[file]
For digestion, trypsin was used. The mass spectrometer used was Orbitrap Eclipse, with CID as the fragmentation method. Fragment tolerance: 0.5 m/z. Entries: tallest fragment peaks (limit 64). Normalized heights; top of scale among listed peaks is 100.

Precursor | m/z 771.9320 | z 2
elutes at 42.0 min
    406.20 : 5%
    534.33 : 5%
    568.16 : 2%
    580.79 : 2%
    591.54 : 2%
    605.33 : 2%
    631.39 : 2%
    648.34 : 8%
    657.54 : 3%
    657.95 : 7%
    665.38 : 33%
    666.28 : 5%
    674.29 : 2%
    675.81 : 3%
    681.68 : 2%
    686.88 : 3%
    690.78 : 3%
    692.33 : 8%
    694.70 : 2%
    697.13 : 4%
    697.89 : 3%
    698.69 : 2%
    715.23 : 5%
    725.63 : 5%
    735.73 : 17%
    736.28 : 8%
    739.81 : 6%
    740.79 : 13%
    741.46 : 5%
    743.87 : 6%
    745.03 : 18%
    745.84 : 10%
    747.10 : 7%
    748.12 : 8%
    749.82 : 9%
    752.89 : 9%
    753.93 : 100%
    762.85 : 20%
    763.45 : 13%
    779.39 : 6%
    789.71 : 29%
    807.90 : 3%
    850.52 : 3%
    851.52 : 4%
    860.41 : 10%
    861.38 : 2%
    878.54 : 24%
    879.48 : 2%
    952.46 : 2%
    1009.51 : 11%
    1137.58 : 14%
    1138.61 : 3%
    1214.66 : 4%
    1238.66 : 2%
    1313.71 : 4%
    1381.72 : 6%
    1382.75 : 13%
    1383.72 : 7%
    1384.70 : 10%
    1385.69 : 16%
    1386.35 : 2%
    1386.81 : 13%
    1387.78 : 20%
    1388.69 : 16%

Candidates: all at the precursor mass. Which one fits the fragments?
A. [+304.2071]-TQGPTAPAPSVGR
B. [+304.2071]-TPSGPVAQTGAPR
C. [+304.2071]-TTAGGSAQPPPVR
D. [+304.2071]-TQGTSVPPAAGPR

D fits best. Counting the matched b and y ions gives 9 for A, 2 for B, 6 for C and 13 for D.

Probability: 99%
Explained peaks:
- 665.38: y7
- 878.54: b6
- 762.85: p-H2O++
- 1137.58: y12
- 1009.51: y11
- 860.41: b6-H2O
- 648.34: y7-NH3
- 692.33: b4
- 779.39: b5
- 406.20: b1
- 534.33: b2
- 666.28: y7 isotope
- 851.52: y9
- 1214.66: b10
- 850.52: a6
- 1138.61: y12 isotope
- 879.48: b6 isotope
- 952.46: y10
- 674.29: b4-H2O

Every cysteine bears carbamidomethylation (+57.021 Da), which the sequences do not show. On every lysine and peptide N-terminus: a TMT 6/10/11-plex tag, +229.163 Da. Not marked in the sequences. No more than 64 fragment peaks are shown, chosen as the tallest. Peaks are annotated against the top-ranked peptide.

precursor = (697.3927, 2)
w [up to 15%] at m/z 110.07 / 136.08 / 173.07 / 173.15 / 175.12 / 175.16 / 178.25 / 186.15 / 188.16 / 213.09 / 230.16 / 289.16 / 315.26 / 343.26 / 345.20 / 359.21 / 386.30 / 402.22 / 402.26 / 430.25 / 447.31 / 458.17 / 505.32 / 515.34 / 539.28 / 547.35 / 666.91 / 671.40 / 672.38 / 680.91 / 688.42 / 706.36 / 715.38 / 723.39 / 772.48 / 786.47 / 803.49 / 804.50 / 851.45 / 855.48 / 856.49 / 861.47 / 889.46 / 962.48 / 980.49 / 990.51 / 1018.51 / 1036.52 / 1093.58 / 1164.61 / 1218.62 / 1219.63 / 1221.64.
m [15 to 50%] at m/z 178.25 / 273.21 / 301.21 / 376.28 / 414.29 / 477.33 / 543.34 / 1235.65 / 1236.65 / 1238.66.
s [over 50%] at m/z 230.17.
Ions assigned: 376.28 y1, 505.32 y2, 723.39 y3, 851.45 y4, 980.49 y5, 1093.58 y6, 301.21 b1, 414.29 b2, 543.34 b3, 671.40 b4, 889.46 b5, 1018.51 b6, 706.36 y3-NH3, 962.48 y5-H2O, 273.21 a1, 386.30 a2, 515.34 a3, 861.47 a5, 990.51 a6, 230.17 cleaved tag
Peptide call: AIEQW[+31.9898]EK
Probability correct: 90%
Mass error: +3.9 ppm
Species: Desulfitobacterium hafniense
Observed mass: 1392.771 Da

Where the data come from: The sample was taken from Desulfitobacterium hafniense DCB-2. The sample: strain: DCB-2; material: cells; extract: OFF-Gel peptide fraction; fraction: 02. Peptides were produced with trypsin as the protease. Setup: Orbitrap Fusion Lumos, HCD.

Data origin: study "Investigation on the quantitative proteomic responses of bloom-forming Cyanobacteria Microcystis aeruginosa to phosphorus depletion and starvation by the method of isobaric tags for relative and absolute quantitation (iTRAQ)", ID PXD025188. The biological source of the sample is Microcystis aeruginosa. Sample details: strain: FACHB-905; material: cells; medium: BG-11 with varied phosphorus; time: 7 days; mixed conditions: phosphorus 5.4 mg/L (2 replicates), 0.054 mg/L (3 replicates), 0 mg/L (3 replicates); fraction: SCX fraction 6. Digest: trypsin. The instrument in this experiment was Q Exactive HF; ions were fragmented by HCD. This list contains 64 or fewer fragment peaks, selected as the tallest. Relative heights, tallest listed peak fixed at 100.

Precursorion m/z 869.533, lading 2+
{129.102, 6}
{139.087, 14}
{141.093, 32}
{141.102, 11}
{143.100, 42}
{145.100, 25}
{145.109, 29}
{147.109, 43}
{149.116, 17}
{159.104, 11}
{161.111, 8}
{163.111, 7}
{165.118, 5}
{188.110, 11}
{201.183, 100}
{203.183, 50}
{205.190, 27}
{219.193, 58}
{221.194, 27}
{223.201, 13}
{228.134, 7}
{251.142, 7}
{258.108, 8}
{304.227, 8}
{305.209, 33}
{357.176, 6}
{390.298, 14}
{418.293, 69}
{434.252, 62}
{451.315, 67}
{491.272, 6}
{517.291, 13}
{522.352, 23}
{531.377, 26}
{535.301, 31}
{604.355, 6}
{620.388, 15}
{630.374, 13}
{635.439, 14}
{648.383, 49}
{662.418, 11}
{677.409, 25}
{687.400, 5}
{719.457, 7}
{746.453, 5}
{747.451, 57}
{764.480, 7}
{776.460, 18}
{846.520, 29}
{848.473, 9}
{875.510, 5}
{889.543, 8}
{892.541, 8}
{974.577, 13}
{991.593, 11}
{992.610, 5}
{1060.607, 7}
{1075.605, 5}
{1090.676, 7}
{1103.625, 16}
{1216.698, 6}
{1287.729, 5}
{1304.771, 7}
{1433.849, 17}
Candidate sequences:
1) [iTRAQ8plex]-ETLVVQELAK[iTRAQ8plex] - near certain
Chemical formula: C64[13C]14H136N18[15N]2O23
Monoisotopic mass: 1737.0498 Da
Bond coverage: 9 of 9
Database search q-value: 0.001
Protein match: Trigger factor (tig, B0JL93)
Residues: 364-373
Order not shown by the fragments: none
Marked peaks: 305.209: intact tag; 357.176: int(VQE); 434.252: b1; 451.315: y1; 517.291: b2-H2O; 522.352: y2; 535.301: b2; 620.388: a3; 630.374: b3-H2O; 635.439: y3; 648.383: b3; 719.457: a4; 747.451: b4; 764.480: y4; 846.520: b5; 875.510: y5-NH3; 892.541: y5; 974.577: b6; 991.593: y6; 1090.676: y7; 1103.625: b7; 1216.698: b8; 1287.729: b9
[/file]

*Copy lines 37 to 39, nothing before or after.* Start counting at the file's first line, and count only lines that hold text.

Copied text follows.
    748.12 : 8%
    749.82 : 9%
    752.89 : 9%